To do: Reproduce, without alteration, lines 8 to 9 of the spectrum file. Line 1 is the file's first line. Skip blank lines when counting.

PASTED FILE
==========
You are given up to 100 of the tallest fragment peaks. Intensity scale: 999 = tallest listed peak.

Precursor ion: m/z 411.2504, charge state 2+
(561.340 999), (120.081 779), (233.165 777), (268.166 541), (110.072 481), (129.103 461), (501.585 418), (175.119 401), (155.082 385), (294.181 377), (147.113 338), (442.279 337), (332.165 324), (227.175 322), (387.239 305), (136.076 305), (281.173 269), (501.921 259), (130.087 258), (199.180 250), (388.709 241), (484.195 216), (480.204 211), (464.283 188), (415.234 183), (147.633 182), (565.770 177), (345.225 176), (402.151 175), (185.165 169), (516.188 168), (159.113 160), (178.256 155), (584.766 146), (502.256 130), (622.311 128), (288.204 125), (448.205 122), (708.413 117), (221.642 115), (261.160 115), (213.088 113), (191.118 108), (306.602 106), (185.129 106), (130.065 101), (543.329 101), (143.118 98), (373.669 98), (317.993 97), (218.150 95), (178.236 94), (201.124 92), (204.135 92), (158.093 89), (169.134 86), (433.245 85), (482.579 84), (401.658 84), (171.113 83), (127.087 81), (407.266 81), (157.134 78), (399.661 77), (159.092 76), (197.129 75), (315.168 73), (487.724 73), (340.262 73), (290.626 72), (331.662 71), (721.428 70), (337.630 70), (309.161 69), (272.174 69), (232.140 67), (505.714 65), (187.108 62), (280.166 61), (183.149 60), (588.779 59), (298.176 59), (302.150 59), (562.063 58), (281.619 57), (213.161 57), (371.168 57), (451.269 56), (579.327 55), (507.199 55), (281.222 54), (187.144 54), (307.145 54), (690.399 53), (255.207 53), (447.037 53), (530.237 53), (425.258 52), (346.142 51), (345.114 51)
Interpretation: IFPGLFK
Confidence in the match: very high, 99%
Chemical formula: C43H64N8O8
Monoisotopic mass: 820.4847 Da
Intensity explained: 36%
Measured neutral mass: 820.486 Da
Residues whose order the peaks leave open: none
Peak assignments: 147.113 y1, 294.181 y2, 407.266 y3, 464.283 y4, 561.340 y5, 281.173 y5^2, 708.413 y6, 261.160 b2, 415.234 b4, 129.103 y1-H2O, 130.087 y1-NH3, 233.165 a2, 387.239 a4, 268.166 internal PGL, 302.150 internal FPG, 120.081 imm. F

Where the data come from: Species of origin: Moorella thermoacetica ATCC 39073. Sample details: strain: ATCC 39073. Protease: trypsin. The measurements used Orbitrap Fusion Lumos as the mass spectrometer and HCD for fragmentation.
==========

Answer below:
Intensity explained: 36%
Measured neutral mass: 820.486 Da